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Wiktionary has over 350 reconstructed terms for Latin. Each of these have been proposed by linguists based on etymological evidence. Each page for these terms is described as follows: This Latin entry contains reconstructed words and roots. As such, the term(s) in this entry are not directly attested, but are hypothesized to have existed based on ...


8

But doesn't English and French and German and Italian and basically everything in Europe come from Latin as well? Not in the same way! Essentially all European languages have borrowed a lot of vocabulary from Latin. But for some languages the relation is much more intimate: The so-called Romance languages evolved directly from Latin. They were not only ...


8

From the history of cats, it is clear that domesticated cats were introduced to the Romans from Egypt. Before that, the Romans had ferrets as mouse hunters. So the classical word feles refers to the wild cat, but the Wanderwort cattus (of unknown origin, maybe Nubian) refers to the the domesticated cat. Since domesticated cats are much more important to ...


7

Isolated usages of unus as an indefinite article have been identified in Old and Classical Latin, but generally speaking unus and ille did not establish themselves as articles until Late and early Medieval Latin. Unus Regarding unus, Harm Pinkster provides several commonly cited examples of unus as article or article-like from the 4th century and earlier: ...


7

A note re: evidence from IE comparanda PIE *nH > Sanskrit ā, Avestan ā, Latin nā, etc. but Greek nē/ā/ō (Beekes 2011: 151). Some of the relevant IE cognates are Greek γιγνώσκω, OPers. xšnāsāhiy, and Sanskrit jānā́ti; however, only PIE *nh3 > Greek nō. Weiss 2009/2011: PIE *R̥HiC > *RĒiC In Greek: *CR̥h3C > CRώC cf. PIE *ǵnh3-sk̂é- Greek ...


6

Latin American here. As mentioned in the other answers, the Americas were colonized basically by the British, Spanish, and Portuguese (and to a lesser extent by the French and Dutch). All the French colonies in North America later fell under British rule. Now, the term comes handy when referring to a clear cut subset of the Americas (the former Spanish and ...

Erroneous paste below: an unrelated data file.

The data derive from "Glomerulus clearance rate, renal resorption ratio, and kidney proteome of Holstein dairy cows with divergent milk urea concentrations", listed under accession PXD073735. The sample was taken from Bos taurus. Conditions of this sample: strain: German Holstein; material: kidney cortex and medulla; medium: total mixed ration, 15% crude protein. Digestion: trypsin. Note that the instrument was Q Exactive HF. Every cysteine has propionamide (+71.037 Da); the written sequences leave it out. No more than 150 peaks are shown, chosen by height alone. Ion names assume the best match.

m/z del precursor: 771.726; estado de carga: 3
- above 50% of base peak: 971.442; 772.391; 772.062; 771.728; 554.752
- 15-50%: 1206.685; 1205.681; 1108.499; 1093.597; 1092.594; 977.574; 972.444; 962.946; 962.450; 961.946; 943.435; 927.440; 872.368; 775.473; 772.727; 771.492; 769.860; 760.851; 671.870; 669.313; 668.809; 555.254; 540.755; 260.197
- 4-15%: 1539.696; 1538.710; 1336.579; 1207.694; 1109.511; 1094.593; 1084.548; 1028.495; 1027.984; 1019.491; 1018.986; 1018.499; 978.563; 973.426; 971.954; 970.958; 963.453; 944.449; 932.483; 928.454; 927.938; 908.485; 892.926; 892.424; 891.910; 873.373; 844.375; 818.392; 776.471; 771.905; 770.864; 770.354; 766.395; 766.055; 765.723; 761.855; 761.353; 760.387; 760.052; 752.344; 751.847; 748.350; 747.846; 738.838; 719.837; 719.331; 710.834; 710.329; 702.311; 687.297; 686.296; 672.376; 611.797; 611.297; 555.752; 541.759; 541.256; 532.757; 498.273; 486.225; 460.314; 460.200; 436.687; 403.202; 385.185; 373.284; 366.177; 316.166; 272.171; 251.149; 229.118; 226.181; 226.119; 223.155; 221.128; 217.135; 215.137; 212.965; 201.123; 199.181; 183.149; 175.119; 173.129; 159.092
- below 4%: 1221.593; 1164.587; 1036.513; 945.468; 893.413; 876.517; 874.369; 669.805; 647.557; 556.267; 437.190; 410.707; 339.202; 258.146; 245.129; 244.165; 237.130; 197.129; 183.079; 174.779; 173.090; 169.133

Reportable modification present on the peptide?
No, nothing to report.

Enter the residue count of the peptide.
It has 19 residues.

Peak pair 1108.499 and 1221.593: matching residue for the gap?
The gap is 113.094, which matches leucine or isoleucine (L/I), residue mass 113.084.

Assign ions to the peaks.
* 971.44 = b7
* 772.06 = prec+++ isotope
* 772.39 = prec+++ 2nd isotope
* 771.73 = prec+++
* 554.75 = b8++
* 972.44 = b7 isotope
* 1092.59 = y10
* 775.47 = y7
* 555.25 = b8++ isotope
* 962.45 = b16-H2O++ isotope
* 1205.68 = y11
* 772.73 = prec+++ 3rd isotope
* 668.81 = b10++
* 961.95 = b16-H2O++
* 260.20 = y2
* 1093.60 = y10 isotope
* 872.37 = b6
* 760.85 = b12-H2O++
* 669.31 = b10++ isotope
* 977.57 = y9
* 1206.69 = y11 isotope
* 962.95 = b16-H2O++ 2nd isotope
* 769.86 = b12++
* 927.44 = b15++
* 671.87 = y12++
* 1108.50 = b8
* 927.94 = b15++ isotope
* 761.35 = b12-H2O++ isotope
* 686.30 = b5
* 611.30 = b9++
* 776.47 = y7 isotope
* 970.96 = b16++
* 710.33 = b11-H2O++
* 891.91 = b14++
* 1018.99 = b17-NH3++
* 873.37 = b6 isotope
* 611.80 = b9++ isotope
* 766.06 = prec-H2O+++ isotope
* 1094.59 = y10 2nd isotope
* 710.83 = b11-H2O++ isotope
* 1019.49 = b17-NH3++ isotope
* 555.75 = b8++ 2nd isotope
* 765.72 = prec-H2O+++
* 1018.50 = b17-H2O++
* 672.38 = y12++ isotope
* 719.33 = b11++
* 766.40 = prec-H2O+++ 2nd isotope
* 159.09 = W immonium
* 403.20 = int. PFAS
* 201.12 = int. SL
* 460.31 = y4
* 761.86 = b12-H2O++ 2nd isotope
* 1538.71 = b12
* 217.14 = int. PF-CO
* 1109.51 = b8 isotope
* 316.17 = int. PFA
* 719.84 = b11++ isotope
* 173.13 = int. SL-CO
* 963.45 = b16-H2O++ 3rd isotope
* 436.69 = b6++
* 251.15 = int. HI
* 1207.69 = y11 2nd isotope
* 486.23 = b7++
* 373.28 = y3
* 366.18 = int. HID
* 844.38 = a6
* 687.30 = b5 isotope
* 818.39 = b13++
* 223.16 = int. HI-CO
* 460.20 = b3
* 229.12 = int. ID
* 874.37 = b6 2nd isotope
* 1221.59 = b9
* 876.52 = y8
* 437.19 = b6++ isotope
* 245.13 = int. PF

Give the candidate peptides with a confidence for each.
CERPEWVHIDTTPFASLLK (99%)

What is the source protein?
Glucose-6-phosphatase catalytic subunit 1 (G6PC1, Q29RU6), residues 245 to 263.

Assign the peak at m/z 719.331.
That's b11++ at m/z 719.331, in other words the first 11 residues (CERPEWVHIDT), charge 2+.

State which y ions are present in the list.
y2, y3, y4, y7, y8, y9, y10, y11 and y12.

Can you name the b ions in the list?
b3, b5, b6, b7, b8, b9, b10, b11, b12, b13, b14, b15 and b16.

6

"Words neuter in Latin become masculine in Spanish" This is generally correct! In Latin, the most common type of masculine noun and the most common type of neuter noun look almost identical. They're only distinguishable in the nominative singular and the nominative/accusative plural. In the branch of Romance that would eventually become Spanish, the ...


5

Since posting the question, I was able to consult Peter Schrijver's "The Reflexes of the Proto-Indo-European Laryngeals in Latin" (1991) (cited by de Vaan), which, along with Alex B.'s answer, has helped me to understand better the etymological arguments in favor of long ō in Latin nōscō. Like de Vaan 2008 and Beekes 2011 (cited in Alex B.'s answer), ...


5

Ricus and riccus show up in late Medieval and Humanist Latin, but they're certainly backports from French and Italian, not pre-Medieval loans. The various Romance cognates of rich are actually believed to represent three separate borrowings from three separate Germanic languages: Italian ricco is the most telling one, because it has a geminated consonant, ...


4

The construction at issue here seems to have its origin in Late Latin. According to Moignet (1973: 50), one has to consider Fr. ne que "come remontant au latin tardif non...quam, représentant non aliud quam influencé par non...nisi". It seems then that non quam is a crossing of these two constructions. Unfortunately, as acknowledged by this author, ...


4

A Latin form *volĕre would have been stressed on the first syllable. Italian volere is stressed on the penultimate syllable, like a Latin form *volēre. There could have been a Vulgar Latin form *volĕre that was later replaced with voˈl[e]re, but it seems more parsimonious to just give *volēre as the ancestor of the Italian and French forms. "The Destiny Of ...